A state of emergency was declared after more than 800 quakes were recorded in 14 hours – described by Iceland's meteorological service as “a dense swarm” – about 40km from the capital Reykjavik. The most powerful tremor had a magnitude of 5.2.
“The national police chief … declares a state of emergency for civil defence due to the intense earthquake [activity] at Sundhnjukagigar, north of Grindavik,” the Department of Civil Protection and Emergency Management said.
“Earthquakes can become larger than those that have occurred and this series of events could lead to an eruption.”
Grindavik, home to 4,000 people, is 3km south-west of the area where the earthquake swarm was registered.
On Saturday police evacuated the town amid the looming danger of an eruption.
Authorities have been on alert after weeks of tremors indicated magma is accumulating about 5km underground near Grindavik, on the Reykjanes peninsula. Should it start moving towards the surface, it could lead to a volcanic eruption.
The fishing town is not far from the Blue Lagoon, Iceland’s biggest tourist attraction, and the Svartsengi geothermal power plant which supplies electricity and water to about 30,000 inhabitants of the peninsula.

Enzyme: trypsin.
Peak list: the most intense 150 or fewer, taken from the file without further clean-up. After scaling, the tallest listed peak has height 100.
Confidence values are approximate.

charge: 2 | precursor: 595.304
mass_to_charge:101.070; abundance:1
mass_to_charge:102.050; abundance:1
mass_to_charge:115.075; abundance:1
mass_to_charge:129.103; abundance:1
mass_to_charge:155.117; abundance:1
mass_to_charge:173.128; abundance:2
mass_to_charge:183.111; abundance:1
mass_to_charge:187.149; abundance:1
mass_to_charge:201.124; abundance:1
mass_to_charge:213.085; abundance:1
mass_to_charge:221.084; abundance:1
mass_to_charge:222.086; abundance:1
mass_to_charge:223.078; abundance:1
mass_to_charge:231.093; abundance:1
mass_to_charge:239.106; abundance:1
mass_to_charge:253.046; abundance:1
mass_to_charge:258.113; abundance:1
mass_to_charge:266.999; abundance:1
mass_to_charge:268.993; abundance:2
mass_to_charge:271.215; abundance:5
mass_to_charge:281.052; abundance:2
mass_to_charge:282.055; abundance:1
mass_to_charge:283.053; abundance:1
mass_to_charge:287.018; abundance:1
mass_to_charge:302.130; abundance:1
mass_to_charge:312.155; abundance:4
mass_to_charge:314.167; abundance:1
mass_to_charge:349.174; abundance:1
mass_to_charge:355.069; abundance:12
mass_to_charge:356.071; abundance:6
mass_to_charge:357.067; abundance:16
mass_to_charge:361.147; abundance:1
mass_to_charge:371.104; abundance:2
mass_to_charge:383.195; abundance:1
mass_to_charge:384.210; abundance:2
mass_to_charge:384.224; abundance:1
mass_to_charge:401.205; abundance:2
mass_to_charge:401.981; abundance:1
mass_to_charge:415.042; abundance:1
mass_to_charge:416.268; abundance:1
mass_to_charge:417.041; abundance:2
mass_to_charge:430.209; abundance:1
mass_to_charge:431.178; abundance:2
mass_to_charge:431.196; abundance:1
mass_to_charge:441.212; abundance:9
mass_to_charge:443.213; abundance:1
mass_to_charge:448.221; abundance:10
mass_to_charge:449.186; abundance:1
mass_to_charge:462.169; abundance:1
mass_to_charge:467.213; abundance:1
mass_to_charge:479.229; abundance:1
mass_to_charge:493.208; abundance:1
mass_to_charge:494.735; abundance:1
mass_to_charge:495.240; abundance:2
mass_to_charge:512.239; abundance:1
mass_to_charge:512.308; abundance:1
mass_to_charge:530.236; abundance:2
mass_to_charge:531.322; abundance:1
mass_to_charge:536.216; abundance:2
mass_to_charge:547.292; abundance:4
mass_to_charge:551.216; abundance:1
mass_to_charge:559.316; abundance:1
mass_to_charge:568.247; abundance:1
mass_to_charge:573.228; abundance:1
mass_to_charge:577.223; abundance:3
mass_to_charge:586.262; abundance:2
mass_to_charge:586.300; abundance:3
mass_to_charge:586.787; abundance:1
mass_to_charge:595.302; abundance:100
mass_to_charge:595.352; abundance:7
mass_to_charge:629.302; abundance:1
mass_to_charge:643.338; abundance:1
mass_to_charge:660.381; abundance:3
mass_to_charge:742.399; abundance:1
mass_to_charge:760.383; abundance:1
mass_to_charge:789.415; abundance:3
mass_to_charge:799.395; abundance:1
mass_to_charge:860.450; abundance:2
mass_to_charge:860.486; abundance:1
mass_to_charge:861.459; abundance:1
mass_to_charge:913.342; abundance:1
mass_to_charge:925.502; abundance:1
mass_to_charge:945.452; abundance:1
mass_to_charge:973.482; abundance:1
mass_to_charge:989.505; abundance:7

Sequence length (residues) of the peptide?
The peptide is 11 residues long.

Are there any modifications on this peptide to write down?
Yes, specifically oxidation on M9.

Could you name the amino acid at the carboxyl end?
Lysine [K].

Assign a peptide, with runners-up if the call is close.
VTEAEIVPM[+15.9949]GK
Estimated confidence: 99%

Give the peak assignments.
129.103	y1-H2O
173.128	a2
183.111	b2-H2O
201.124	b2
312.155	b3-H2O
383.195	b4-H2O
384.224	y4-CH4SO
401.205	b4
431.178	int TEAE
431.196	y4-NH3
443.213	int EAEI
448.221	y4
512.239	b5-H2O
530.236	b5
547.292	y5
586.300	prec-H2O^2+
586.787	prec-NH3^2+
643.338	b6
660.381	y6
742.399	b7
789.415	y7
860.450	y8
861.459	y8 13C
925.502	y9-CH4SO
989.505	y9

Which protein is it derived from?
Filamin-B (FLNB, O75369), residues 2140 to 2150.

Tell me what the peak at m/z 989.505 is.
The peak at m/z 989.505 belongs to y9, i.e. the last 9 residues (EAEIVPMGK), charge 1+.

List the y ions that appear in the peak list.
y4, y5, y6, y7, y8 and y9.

“There is a likelihood that a magma intrusion has extended beneath Grindavik,” Iceland’s Met Office said in a statement after activity in the town intensified to near-constant tremors.
At about 5.30pm GMT on Friday, two strong earthquakes were felt as far away as the capital and along much of the country's southern coast, rattling windows and household objects.
On top of the 800 quakes recorded on Friday, there have been about 24,000 tremors on the Reykjanes peninsula since late October.
The Met Office has said an eruption could take place “in several days” rather than hours.
On Friday it said: “If a fissure were to appear where the seismic activity is at its highest now, lava would flow to the south-east and to the west, but not towards Grindavik.”
However, the Department of Civil Protection said it was sending the patrol vessel Thor to Grindavik “for security purposes”.
Emergency shelters and help centres were being opened in Grindavik and three other locations in southern Iceland.
On Thursday, the Blue Lagoon, famed for its geothermal spas and luxury hotels, closed as a precaution following another earthquake swarm.
The Svartsengi plant has contingency plans in place to protect the plant and its workers in the event of an eruption.
Since 2021, three eruptions have taken place on the Reykjanes peninsula, in March 2021, August 2022 and July 2023.